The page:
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 Culture & Traditions

From Mexico to the World: Mexican Staple Ingredients


COCOA (Cacahuatl). Currency, a seed that provided energy, a ritualistic element and a symbol of the human heart… cocoa meant all of these things to the ancient Mexicans. Cocoa is the seed of a tree that grows in warm, humid lands, like those of southeastern Mexico. In fact, cocoa is the heritage of the Maya, but once they were conquered by the Aztecs, the seed and its uses were integrated into the culture of all communities dominated by the Aztec empire. The root of its name is “cau” which means lightning, force andfire–words that well describes the energetic properties of this seed. The beverages that were prepared withcocoa had ritualistic overtones and were the privilege of nobles and priests.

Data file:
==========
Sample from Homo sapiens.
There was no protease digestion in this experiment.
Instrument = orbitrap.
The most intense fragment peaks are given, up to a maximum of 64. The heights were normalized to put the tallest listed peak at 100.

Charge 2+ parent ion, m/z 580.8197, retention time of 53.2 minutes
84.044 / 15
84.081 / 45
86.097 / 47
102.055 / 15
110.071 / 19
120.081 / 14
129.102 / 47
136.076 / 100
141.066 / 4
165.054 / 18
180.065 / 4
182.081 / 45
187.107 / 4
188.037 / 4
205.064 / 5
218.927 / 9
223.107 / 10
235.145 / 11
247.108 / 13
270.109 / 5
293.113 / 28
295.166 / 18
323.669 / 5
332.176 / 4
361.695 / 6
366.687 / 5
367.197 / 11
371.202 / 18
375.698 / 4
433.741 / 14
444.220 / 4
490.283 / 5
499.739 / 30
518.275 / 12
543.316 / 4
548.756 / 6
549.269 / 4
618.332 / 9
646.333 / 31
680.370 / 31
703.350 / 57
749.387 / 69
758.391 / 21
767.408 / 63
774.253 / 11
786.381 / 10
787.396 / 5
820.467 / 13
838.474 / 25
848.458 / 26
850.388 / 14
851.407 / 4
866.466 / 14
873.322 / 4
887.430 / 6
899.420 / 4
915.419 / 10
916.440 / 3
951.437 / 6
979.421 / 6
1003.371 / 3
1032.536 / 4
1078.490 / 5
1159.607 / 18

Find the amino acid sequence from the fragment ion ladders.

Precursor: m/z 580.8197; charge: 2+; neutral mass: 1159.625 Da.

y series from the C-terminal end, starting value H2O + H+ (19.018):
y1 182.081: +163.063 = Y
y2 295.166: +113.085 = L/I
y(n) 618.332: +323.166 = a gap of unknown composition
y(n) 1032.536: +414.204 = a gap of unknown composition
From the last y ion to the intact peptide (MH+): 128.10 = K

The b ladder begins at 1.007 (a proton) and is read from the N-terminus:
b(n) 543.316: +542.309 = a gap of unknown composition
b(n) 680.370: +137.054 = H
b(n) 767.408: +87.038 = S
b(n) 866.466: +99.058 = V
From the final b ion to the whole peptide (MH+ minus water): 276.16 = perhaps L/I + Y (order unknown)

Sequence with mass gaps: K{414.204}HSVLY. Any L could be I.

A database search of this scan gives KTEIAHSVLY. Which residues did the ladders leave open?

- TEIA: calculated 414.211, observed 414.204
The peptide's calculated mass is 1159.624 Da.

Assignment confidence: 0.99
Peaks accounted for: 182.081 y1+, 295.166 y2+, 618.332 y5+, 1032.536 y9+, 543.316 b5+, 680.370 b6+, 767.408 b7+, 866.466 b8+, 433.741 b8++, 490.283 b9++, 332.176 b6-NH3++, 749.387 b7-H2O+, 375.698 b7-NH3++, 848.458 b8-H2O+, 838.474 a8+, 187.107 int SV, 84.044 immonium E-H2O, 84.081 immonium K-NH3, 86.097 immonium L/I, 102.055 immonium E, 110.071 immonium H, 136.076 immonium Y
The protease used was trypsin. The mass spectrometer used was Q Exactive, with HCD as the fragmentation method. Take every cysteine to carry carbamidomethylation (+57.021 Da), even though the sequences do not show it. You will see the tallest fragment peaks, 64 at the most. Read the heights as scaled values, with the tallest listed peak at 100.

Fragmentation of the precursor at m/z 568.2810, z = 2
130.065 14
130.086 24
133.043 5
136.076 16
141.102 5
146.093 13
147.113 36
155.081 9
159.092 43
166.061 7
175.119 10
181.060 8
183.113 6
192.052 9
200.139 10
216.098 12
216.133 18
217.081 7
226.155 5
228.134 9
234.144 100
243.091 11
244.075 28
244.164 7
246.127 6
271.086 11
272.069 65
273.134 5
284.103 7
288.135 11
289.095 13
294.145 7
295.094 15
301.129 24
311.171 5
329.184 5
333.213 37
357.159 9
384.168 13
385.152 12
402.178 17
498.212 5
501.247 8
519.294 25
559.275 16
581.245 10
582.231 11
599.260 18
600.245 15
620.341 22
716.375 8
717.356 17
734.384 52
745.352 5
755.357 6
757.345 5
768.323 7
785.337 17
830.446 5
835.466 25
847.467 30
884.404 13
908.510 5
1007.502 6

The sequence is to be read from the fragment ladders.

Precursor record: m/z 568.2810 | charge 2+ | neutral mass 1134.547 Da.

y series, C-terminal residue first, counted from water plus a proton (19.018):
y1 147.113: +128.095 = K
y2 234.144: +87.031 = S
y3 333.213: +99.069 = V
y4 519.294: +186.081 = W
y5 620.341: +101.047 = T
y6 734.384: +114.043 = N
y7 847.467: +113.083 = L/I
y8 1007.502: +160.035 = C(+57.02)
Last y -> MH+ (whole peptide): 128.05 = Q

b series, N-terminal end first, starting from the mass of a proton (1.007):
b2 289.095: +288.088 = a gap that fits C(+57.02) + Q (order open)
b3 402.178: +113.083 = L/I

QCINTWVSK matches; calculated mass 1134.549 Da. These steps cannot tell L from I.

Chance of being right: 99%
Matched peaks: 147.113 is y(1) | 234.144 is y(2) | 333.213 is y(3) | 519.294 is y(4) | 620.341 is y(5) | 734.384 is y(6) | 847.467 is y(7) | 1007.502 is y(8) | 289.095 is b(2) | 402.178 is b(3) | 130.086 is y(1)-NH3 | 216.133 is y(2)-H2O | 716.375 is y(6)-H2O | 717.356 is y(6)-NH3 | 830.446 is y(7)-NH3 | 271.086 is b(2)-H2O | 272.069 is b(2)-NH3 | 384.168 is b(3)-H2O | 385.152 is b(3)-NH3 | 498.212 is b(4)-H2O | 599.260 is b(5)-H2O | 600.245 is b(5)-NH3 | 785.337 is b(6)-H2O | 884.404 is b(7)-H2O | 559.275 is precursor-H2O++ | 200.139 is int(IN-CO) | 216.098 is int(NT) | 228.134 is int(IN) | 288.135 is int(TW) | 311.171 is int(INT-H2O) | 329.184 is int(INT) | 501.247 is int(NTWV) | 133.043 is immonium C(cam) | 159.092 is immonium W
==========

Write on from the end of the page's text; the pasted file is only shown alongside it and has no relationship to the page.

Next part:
TOMATO (Tomatl). The ancient Mexicans grouped together various juicy, globular and edible fruits under this term, some green, some yellow and the rest; red. The latter, due to its high content of vitamin C, phosphorus and iron, were at the heart of the ancient Mexican diet. After the Spanish conquest ofTenochtitlan, the tomato plants were exported to Europe where they soon became acclimated to the climatic conditions and was readily adapted as the missing ingredient of many traditional dishes, such as Italianpasta. The uses for tomatoes have evolved to the point of being included in such famous cocktails as the “Bloody Mary” and “Clamato”. It was considered an excellent remedy for certain gastrointestinal diseases in pre-Hispanic herbal medicine.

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